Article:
Dr. Lacouture on managing dermatological adverse events with apalutamide in prostate cancer

Although apalutamide (Erleada) is a common and safe treatment, patients with prostate cancer who take this drug are still at risk for dermatologic adverse events.

To investigate the severity and prevalence of this specific adverse event, Mario E. Lacouture, MD, and investigators conducted a study that will help to manage and counsel patients with prostate cancer in the future, especially with the expanded approval of apalutamide in this space.1 Lacouture is a dermatologist at Memorial Sloan Kettering Cancer Center in New York, New York.

Please discuss the background for this study.

We were very interested in adverse events related to apalutamide, as many patients are referred to us in oncodermatology at Memorial Sloan Kettering Cancer Center [(MSK)] for the appearance of these dermatologic adverse events that may affect quality of life, or dose intensity of therapy. We identified that these toxicities appear suddenly and were limiting dosing of these patients. We found that there was little data published on this topic, so we decided to analyze a cohort of patients treated at MSK.

What were the notable findings? Were any of them surprising to you or your co-authors?

We analyzed 300 patients treated at MSK with apalutamide. We found that, consistent with data from the SPARTAN [(NCT01946204)] and TITAN [(NCT02489318)] trials,2-3 approximately [one] third of these patients developed dermatologic adverse events. Most notably, [they developed rashes], but we also identified that more than 20% developed very dry skin, which may also lead to its own set of symptoms, such as pruritis. What was interesting about this is that the majority of patients were able to stay on the dose of the apalutamide, and only about 1 out of 20 patients needed to have the drug discontinued because of an adverse event.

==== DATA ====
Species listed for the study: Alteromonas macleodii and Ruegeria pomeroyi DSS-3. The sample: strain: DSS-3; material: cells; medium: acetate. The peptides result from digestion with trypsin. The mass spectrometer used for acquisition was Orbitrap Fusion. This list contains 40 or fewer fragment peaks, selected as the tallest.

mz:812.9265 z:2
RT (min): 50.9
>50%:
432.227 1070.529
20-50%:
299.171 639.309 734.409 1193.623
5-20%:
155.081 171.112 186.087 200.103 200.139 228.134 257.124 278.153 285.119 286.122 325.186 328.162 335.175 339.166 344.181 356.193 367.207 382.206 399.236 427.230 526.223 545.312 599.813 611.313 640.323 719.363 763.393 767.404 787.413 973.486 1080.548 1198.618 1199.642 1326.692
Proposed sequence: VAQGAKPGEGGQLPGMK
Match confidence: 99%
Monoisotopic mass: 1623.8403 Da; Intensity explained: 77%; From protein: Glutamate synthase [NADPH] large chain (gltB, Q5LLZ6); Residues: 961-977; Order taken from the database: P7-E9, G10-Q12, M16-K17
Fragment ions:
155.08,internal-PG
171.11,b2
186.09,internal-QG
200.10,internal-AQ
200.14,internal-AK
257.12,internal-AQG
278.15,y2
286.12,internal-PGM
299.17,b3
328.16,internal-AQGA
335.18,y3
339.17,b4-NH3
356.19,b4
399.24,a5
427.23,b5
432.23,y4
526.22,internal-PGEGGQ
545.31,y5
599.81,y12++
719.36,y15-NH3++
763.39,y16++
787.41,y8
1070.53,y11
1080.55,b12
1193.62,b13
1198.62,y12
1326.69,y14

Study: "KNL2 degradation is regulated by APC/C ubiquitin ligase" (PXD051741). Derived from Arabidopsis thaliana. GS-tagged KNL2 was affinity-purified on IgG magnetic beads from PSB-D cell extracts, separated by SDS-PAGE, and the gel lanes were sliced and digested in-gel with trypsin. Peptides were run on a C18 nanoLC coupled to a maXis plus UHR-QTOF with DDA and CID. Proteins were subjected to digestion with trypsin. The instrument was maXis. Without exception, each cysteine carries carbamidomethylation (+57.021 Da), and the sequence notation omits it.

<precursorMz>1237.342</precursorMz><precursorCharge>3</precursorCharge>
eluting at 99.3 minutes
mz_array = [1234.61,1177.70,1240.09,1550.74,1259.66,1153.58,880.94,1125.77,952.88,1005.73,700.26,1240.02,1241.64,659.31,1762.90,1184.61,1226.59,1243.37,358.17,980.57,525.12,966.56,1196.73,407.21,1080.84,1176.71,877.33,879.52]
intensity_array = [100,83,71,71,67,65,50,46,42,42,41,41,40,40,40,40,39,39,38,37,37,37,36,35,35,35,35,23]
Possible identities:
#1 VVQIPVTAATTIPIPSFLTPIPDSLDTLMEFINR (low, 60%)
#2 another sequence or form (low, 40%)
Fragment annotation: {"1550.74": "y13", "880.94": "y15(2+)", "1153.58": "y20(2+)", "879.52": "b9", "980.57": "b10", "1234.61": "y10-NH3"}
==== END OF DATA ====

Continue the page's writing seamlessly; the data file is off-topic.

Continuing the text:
What is the take-home message for the practicing urologist?

The take-home message of our research, in more than 300 patients treated with apalutamide at MSK in collaboration with our oncology colleagues, is that the majority of patients that develop a rash on apalutamide can be treated with topical or systemic corticosteroids and antihistamines. And following a dose interruption and rechallenge, the majority of these patients can stay on therapy.

Is there anything else you feel our audience should know about this topic?

It's understandable that there are so many issues that are going on in the daily lives of our patients and [in] caring for these patients. So, hopefully, these findings will help alleviate some of the concerns about dermatological adverse events [related] to the AR inhibitor apalutamide. As has been shown, although [patients] may develop a rash, which can be grade 3 in about 10% of cases, after the rash is treated and the patients are rechallenged with the drug, [the majority of these patients] can continue receiving therapy and only a minority of patients really need to have their drug discontinued because of this adverse event.

References

1. Pan A, Reingold RE, Zhao JL, et al. Dermatologic adverse events in prostate cancer patients treated with androgen receptor inhibitor apalutamide. J Urol. Published online January 12, 2022.doi:10.1097/JU.0000000000002425

2. A study of apalutamide (ARN-509) in men with non-metastatic castration-resistant prostate cancer (SPARTAN). ClinicalTrials.gov. Updated January 28, 2022. Accessed February 1, 2022. https://clinicaltrials.gov/ct2/show/NCT01946204

3. A study of apalutamide (JNJ-56021927, ARN-509)plus androgen deprivation therapy (ADT) versus ADT in participants with mHSPC (TITAN). ClinicalTrials.gov. Updated January 28, 2022. Accessed February 1, 2022. https://clinicaltrials.gov/ct2/show/NCT02489318